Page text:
The cooktop of my mind has many burners. You likely figured that out a long time ago, but I wanted to point it out as I say:
Ever since I started counting my steps last December, I’ve been puzzling over how, left to my own devices, I take so few in any given day.
This has been on one of the small simmer-burners in the very, very back. Because it’s odd rather than important — if I’m not paying attention, I’ll take about 500 steps in a day. But I’m otherwise healthy, I exercise formally three days a week, and do all those other appropriate things for a woman of my age and class. So it’s sufficiently unimportant that, when I first mentioned it, my friend J said, “Oh, that’s not true. I take 2,000 steps a day on the days we don’t exercise!” She does; I don’t. Really.
Appalled at this evident level of sloth, I started “taking steps” every day, aiming for 5,000 and then 7,000 steps daily. After all, how could I take a hiking vacation if I barely moved in my usual life? Hitting these targets has been and continues to be a conscious task…I seldom reach my goal without specifically walking for walking’s sake around my block. And a daily 7,000 has proven to be next to impossible for me during the heat of the summer. But reaching step-goals is not what I’m talking about today.
I’m talking about Newton’s First Law.
J & I have started working with a personal trainer. [Insert side tale with surprise gym closing, former employee of gym, etc.] We now do the exact same moves, with the same weights, at roughly the same time.
Roughly. J moves markedly faster than I do.
As I thoughtfully pull my arm through ten rowing lifts, J has finished our allotted fifteen. I lag behind her step-squat rhythm until I use her feet as my metronome. I carefully eliminate momentum from my exercise…I can’t say whether she does too, only that when I move at that pace my limb swings like a tire on a rope. It flat-out takes me longer to do everything than it does her.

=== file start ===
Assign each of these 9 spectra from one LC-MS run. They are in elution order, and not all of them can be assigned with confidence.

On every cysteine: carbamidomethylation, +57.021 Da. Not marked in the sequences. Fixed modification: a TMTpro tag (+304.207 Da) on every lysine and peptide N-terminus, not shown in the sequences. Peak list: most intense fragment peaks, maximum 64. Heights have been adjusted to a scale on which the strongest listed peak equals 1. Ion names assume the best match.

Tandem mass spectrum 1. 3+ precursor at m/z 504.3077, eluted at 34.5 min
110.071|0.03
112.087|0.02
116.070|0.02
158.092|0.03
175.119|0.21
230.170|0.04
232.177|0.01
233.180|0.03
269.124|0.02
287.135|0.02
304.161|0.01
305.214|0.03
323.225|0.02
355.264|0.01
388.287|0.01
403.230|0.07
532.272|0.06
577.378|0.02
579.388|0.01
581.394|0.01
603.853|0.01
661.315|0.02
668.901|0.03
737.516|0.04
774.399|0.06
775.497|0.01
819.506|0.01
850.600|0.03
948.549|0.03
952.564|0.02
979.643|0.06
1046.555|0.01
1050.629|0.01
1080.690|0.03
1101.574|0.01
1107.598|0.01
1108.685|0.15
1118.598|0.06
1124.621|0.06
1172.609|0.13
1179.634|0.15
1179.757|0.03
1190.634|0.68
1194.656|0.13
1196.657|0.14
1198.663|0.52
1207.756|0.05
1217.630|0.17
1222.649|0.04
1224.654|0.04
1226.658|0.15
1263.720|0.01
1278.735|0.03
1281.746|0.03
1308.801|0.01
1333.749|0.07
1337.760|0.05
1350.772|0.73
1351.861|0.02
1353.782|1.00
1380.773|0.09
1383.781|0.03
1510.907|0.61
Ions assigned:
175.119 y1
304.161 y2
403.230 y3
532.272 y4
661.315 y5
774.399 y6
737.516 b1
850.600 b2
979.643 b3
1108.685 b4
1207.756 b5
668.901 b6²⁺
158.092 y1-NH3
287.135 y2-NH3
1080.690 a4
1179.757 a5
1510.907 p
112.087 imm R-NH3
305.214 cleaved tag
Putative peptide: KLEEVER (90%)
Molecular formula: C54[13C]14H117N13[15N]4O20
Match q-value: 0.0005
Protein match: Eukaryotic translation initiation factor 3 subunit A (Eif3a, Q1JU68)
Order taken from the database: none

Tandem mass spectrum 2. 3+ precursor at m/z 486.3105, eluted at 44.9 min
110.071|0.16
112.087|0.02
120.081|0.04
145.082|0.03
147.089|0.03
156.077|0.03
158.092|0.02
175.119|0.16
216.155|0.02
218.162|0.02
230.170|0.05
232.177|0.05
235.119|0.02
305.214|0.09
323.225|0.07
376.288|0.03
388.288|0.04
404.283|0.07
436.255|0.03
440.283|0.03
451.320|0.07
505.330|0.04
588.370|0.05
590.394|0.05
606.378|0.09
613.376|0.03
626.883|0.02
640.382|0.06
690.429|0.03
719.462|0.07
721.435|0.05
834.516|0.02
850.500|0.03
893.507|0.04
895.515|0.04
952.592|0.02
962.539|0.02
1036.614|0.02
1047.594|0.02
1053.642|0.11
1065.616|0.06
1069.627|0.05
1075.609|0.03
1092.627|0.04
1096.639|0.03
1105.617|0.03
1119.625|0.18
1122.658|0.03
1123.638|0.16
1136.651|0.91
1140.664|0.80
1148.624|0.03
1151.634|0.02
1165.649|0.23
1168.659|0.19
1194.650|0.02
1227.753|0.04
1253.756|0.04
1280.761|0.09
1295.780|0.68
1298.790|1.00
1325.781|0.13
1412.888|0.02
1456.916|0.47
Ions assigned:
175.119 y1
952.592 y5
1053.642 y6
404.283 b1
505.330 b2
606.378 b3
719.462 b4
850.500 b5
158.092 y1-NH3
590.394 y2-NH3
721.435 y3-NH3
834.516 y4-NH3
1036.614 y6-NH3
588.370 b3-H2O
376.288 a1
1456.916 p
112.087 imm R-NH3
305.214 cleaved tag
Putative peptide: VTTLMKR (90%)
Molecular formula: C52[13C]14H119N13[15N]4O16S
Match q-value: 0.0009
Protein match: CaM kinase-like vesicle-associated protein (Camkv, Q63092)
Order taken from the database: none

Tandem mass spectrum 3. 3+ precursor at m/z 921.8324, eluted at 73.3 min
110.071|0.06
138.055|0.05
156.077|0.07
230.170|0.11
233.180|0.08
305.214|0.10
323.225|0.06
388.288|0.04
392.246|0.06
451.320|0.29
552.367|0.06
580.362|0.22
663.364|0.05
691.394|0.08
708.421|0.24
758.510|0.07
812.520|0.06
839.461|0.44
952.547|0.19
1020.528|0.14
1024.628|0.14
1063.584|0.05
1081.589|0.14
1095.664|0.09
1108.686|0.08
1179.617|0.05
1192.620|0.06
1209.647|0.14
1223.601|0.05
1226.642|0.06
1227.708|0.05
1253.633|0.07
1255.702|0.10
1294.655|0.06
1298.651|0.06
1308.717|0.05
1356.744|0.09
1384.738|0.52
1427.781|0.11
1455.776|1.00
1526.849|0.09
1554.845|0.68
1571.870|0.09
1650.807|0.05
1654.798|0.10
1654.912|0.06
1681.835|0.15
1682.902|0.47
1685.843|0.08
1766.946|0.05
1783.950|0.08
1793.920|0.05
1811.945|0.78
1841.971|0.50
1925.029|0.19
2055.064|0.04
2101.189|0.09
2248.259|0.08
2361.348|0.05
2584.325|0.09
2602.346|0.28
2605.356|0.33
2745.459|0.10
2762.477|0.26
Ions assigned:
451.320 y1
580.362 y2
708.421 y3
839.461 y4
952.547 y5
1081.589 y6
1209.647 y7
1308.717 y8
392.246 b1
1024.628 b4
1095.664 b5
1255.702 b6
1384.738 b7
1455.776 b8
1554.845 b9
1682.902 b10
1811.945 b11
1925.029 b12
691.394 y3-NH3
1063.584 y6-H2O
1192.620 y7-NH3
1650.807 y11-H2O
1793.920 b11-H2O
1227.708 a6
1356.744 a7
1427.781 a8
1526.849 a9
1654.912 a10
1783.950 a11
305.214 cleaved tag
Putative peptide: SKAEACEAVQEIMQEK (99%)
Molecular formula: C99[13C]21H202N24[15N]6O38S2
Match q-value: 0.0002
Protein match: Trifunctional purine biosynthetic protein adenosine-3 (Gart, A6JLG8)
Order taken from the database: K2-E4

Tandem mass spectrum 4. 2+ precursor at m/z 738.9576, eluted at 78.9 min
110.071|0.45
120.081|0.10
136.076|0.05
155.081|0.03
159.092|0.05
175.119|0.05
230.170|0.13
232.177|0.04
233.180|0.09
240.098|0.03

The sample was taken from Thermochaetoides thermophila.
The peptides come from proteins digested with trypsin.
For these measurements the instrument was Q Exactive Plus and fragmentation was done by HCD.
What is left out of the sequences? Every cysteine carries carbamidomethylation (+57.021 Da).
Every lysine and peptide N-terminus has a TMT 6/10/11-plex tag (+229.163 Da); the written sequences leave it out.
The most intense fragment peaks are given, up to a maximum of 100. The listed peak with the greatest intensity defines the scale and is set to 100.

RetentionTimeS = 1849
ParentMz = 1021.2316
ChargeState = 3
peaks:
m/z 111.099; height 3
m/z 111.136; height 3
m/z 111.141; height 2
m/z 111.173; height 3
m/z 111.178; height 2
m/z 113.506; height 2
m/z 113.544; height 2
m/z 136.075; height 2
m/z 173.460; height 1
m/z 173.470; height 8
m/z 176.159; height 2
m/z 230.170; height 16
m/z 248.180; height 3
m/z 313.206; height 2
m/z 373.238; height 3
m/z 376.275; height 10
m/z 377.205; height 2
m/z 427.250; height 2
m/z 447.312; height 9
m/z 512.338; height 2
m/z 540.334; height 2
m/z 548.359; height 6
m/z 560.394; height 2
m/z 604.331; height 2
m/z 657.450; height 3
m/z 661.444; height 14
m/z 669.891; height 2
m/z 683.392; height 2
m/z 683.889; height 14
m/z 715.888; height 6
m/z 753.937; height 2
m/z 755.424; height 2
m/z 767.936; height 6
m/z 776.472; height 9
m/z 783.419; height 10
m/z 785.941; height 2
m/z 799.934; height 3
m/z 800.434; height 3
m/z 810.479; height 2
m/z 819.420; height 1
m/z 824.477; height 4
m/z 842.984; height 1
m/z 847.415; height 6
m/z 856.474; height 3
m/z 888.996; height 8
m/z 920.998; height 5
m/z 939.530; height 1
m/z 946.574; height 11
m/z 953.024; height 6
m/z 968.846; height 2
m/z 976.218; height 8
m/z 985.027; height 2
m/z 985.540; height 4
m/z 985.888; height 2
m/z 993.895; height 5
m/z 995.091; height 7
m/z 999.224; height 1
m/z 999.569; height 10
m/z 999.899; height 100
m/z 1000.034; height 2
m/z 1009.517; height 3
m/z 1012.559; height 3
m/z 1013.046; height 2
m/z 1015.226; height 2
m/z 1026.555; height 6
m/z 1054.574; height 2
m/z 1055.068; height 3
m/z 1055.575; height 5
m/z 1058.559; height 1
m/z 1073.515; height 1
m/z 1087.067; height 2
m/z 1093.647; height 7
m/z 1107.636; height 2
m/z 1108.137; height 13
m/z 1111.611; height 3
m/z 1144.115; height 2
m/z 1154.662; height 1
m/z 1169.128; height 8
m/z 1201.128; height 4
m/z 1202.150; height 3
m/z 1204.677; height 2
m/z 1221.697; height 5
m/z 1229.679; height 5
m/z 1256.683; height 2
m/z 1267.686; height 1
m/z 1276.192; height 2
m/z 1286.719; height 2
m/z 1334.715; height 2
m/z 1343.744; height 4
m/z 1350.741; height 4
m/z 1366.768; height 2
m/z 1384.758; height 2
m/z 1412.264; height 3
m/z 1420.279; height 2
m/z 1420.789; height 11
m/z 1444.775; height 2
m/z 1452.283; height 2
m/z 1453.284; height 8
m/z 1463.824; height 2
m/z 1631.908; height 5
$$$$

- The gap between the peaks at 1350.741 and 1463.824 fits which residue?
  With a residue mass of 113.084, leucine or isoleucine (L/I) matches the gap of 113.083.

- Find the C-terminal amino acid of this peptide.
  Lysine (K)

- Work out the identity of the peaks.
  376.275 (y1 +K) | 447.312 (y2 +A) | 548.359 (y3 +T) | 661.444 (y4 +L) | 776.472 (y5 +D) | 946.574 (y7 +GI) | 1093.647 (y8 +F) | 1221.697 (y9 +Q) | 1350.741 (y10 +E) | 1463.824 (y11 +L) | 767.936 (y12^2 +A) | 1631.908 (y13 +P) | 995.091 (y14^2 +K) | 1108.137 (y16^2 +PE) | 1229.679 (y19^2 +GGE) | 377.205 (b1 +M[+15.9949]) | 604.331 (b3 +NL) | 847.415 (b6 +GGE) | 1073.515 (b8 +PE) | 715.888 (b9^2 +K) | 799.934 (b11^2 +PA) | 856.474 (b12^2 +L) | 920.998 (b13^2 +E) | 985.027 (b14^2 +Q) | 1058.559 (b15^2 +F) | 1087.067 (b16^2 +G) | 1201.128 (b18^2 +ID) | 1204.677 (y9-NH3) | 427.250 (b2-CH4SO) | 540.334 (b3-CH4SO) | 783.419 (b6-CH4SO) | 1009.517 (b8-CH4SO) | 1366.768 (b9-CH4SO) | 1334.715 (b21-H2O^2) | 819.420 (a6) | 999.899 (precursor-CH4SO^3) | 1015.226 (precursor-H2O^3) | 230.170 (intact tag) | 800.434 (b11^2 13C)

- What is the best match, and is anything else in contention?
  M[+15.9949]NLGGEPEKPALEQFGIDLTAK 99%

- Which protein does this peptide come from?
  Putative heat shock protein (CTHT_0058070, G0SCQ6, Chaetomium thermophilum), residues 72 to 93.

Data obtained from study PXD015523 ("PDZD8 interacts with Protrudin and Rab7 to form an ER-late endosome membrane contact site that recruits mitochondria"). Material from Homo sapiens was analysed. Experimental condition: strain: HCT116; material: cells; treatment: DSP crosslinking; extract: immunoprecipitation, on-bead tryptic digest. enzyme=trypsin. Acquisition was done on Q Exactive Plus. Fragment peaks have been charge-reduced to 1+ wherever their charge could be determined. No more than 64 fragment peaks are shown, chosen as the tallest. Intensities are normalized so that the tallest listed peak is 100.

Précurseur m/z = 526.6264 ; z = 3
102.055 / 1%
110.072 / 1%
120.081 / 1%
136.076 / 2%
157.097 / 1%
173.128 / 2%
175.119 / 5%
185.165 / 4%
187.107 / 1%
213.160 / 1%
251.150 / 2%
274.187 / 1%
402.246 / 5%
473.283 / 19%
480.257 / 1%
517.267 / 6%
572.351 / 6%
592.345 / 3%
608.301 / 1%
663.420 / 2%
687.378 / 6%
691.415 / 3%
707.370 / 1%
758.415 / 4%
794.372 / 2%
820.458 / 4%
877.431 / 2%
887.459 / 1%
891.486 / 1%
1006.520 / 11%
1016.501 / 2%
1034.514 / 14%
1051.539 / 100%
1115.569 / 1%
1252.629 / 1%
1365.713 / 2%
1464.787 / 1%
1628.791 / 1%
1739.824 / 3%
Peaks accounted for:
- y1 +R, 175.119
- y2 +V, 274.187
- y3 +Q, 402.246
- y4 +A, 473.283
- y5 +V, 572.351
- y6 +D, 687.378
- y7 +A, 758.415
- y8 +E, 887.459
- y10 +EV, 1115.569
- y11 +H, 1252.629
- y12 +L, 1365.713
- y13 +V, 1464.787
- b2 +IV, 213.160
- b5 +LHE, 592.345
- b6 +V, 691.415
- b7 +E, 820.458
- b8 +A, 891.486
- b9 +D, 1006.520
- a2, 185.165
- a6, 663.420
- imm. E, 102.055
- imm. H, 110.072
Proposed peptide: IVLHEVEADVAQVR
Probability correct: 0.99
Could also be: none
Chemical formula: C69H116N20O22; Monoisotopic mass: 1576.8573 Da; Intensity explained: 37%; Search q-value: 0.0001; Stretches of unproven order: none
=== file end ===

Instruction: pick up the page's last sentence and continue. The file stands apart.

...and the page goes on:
Maybe you know enough of my stories to think, “Wait. Weren’t you a sprinter when you swam competitively?” Yes, I was…but in the background my coaches all wanted me to compete in the middle distances. The ones that are a hybrid between pacing like a marathoner and moving without reserve. In fact, one of the sensations I can still recall in my body is that of feeling tapped out but yet pulling out unused energy for one last burst. Going flat-out, but I could go faster.
I think of my Granny, part of whose self-image was being a Slow Person. Evidently my great-grandmother was quick, precise, and liked things done a certain way because as my Granny went about her tasks she would say that she was not going to be quick, and that she did not appreciate how her mother had “gone behind her” as she worked. (My Mammaw died when I was 9, so the frustration was still fresh.) And while my own mother is a paragon of delegation and doesn’t “go behind” anyone, I could clearly see how much longer it took me to do any of the things my mother also did. It takes me longer than it does My Sweetie, or my darling chefly A…though both of them give me a wide berth to chop at my own speed when I’m holding the knife. I align myself with my Granny: in body, I am a Slow Person.
Which I newly suspect has repercussions beyond the hand-eye-coordinated activities I’m used to accommodating. Somehow, in ways I don’t know how to observe or measure, I truly move more slowly,
and move less.
I don’t know how I feel about this realization. Taking ten thousand daily steps, for me, means twenty to thirty minutes of walking — on top of whatever motion the day contains by default — thus making those blithe “Park at the other end of the parking lot!” prescriptions sound hopelessly naive.
After all, first I would have to leave home and go to a parking lot.